Bitcoin appeared in 2009 as a digital currency. It was created in a decentralized form and without material backing. The trust in it rests on the security of the technological platform in which millions of interconnected computers throughout the world resolve a sequence of operations secured by a chain of encrypted ad decentralized blocks, known as blockchain.
To “mine” a crypto-currency means to resolve, in exchange for a reward, complex mathematical operations through a big worldwide decentralized network. For this reason, the exchange rate for crypto-currencies like Bitcoin is not fixed by any central bank or government, but is defined by the market.
Crypto-currencies can be transferred from one virtual wallet to another without this operation being authorized or supervised by any bank, monetary authority, or official entity. This paradigm that governs Bitcoin has been the most widely used among crypto-currencies, but now it appears not to be the only one.
Now new crypto-currencies are being announced that are backed by gold, diamonds, oil, and other natural resources. In effect, various countries are evaluating the issuance of a crypto-currency with [material] backing. The Royal Currency House of the United Kingdom announced the RMG backed by gold, Sweden is studying whether to launch the e-corona, Singapore the ubin, Estonia the estcoin, and in Venezuela the petro has been launched.
President Nicolas Maduro decreed that Field No. 1 of the Ayacucho Block of the Orinoco Oil Belt will be the backing of the petro: “In the Orinoco Oil Belt, I am notarizing with international certification in hand Field No. 1 as the base of the crypto-currency, which possesses 5 billion barrels of oil, which means a great material wealth [will be] the basis of the only crypto-currency in the world that is going to begin functioning backed by a proven, certified, and verifiable wealth,” Maduro assured.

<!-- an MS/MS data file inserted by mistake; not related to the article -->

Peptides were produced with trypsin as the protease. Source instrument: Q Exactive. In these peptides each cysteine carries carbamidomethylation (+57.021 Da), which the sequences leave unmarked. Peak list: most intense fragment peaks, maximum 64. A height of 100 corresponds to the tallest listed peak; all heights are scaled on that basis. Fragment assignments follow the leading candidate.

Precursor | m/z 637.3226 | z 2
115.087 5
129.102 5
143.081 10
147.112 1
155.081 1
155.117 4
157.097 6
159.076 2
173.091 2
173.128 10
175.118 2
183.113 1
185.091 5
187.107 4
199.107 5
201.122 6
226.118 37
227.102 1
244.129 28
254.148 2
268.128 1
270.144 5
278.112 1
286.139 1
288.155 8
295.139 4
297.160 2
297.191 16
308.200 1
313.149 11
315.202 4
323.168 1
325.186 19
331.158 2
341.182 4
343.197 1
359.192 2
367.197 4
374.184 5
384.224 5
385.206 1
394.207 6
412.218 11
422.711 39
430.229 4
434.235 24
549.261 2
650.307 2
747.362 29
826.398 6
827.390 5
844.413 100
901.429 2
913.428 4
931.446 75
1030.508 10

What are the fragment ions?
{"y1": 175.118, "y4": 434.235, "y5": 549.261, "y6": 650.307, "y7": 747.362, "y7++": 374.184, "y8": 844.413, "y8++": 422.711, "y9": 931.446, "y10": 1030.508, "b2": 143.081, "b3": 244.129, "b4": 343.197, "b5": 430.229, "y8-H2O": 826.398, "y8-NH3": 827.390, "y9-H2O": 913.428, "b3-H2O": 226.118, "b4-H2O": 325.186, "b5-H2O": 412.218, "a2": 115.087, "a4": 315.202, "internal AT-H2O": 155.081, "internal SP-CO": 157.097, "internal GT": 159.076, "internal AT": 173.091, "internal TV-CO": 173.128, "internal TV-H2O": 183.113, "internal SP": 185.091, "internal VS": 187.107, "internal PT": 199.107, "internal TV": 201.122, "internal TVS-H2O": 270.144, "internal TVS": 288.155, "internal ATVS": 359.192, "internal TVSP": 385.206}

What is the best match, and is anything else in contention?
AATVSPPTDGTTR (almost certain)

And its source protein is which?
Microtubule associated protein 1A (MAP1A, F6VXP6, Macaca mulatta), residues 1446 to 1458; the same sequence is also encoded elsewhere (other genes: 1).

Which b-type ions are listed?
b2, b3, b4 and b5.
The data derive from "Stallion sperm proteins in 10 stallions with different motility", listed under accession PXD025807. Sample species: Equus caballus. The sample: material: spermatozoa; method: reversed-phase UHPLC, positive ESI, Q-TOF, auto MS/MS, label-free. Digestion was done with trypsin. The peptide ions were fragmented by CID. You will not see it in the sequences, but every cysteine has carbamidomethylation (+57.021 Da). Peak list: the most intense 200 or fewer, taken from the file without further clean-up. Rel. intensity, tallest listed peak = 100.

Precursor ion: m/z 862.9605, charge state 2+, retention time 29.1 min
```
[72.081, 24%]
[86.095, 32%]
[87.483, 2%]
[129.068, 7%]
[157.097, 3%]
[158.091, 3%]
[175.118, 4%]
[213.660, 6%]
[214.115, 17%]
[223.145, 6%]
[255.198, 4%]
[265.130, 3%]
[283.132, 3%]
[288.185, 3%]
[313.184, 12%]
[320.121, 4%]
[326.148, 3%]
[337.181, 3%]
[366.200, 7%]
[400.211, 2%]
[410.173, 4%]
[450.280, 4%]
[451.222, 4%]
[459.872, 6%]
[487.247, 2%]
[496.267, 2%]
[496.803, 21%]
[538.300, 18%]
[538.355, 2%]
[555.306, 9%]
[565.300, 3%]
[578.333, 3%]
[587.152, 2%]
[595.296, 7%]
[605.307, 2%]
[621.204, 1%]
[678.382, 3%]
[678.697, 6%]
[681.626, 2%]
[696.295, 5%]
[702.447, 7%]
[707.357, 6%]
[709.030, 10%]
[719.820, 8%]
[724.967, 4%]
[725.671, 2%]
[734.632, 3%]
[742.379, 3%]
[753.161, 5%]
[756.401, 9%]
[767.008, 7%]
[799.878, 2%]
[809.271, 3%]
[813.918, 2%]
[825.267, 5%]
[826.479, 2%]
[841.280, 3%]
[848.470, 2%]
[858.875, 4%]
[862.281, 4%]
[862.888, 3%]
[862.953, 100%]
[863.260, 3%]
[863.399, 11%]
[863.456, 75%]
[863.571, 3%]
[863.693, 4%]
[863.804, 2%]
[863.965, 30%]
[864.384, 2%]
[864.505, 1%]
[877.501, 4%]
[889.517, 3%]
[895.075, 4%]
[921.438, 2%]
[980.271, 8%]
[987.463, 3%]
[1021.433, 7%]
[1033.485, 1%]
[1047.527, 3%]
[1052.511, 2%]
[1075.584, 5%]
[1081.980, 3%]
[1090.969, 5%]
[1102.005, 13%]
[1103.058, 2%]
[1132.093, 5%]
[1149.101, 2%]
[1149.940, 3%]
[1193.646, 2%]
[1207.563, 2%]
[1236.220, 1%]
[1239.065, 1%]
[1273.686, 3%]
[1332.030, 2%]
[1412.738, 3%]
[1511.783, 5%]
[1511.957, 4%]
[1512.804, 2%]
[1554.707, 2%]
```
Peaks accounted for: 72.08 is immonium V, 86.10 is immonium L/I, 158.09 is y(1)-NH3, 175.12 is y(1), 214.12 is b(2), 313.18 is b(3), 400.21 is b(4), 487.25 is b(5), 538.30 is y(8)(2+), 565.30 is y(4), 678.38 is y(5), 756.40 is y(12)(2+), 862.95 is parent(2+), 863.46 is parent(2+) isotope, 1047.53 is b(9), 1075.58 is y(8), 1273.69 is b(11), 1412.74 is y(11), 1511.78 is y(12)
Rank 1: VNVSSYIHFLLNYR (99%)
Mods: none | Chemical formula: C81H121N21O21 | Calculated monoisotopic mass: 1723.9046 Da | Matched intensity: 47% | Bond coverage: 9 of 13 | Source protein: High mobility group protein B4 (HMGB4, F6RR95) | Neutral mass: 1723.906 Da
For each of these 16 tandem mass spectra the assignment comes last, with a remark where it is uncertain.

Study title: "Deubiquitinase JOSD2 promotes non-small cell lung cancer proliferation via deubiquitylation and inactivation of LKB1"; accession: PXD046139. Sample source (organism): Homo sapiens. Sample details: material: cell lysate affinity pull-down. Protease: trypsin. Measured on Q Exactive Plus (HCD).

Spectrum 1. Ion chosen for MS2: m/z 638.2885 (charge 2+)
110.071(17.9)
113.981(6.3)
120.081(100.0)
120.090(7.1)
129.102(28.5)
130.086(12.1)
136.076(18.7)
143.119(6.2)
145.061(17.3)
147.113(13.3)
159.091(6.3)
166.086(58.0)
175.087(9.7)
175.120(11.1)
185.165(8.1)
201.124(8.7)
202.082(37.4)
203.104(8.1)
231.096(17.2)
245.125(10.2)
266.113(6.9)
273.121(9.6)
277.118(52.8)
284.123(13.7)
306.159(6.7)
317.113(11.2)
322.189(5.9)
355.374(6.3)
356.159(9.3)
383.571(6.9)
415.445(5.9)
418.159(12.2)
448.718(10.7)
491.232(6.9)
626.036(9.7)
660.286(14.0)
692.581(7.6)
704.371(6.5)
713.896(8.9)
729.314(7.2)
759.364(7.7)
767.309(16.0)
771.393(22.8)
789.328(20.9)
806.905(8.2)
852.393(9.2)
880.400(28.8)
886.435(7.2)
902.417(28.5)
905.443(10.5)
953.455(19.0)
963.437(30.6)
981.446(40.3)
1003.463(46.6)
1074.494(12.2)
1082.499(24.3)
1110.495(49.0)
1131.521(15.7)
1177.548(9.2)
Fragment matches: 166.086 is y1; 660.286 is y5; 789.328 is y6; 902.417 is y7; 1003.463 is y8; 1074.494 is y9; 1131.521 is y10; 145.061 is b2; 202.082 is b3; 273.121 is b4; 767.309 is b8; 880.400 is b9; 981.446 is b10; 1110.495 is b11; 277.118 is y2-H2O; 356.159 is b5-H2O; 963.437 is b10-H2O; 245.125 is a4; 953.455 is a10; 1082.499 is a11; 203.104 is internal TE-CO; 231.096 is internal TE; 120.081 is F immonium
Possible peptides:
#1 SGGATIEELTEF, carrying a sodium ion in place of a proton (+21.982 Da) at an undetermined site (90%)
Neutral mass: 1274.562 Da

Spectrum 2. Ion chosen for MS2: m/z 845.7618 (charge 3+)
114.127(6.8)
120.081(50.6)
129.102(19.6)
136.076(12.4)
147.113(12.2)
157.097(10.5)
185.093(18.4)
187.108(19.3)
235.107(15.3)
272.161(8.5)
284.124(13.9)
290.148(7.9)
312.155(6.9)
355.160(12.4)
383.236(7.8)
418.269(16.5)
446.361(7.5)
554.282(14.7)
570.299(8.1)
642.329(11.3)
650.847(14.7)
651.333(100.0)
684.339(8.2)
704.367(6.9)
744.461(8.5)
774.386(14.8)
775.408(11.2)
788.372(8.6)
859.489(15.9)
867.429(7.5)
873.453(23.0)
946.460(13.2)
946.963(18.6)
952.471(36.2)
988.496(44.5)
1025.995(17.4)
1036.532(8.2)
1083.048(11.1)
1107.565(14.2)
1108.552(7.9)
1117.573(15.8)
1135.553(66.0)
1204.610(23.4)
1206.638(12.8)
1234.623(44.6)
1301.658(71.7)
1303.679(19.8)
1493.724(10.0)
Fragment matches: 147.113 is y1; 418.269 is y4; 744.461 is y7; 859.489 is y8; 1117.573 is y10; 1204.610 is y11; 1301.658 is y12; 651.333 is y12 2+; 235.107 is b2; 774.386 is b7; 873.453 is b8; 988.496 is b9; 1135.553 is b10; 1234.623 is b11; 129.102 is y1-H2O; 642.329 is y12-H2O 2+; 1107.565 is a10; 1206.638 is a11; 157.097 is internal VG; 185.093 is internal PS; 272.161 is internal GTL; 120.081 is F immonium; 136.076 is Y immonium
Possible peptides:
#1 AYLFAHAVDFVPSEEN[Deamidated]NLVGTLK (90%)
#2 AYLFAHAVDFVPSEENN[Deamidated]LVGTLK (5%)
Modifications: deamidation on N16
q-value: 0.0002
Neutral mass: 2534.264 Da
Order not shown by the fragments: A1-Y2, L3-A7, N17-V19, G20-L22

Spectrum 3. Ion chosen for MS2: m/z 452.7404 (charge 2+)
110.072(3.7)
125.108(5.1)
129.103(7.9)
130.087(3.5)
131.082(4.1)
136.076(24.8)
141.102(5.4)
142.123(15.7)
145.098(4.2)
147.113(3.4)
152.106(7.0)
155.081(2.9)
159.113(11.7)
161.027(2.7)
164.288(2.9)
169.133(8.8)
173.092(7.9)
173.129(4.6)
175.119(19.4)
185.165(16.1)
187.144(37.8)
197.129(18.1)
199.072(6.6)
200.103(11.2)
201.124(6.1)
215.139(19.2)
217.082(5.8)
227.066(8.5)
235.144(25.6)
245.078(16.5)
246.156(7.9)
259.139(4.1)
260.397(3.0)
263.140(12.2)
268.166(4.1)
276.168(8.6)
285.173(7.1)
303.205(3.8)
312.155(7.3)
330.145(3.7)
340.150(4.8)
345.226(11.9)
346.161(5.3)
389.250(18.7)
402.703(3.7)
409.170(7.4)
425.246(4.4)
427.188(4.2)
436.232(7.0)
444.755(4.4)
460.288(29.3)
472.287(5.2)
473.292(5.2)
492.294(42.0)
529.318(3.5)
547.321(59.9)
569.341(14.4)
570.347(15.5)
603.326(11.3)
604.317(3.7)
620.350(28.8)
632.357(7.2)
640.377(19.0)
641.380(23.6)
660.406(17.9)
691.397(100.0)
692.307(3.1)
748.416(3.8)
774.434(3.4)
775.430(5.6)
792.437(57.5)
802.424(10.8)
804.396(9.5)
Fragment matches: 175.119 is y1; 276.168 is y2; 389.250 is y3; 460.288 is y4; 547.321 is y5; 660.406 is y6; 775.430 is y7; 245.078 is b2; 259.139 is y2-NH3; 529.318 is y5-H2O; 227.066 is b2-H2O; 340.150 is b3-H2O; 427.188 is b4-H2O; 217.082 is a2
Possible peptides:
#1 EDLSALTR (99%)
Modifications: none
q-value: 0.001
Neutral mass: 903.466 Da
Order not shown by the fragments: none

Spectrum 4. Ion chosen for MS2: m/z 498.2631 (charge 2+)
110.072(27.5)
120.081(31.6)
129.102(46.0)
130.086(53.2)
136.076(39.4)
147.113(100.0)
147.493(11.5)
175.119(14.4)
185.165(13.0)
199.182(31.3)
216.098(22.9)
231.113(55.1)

This issuance of centralized crypto-currencies with [material] backing means a revision of the initial conceptual premises [of crypto-currencies] even though blockchain technology is still being used to issue them.
Advantages and disadvantages
Crypto-currencies like Bitcoin are not backed by concrete assets nor are they regulated by any entity. Therefore, they reflect very abrupt fluctuations that respond to a speculative logic. At the close of 2017, after unprecedented spikes elevated its price to over $20,000 per unit, Bitcoin plummeted and lost $8,000 in a matter of days, closing at around $12,000. In a speculative bubble, price is fixed in accordance with offer and demand, without any relation with a reference of value.
The new crypto-currencies backed by gold, diamonds, or oil depend on internationally certified reserves and a self-regulation that is derived from their synchronization with the price of the natural resource that backs them. It’s very probable, therefore, that a crypto-currency backed by minerals or oil will have a more stable price. Anchored to the pricing of the natural resource in the international market, its oscillations – as sharp as they may be – will not register similar spikes and tumbles.
As the use of digital payment methods is a worldwide trend, crypto-currencies stimulate the spread of digital banking in the population to the point of making common the use of virtual wallets and electronic payment systems in the most basic daily operations of buying and selling.
The case of the petro
Theoretically, crypto-currencies with [material] backing have advantages vis-à-vis Bitcoin. But in practice, a lot of doubts emerge. In the case of the petro, its use as a means of payment is limited by the obsolescence of its technological platform. It’s enough to observe the current delays in electronic payment systems.* If the petro is not widely diffused, it won’t be able to be used as a unit of account to fix prices, nor as a means of payment in selling-buying operations. Much less will it serve as a reserve value to protect the purchasing power of income and savings.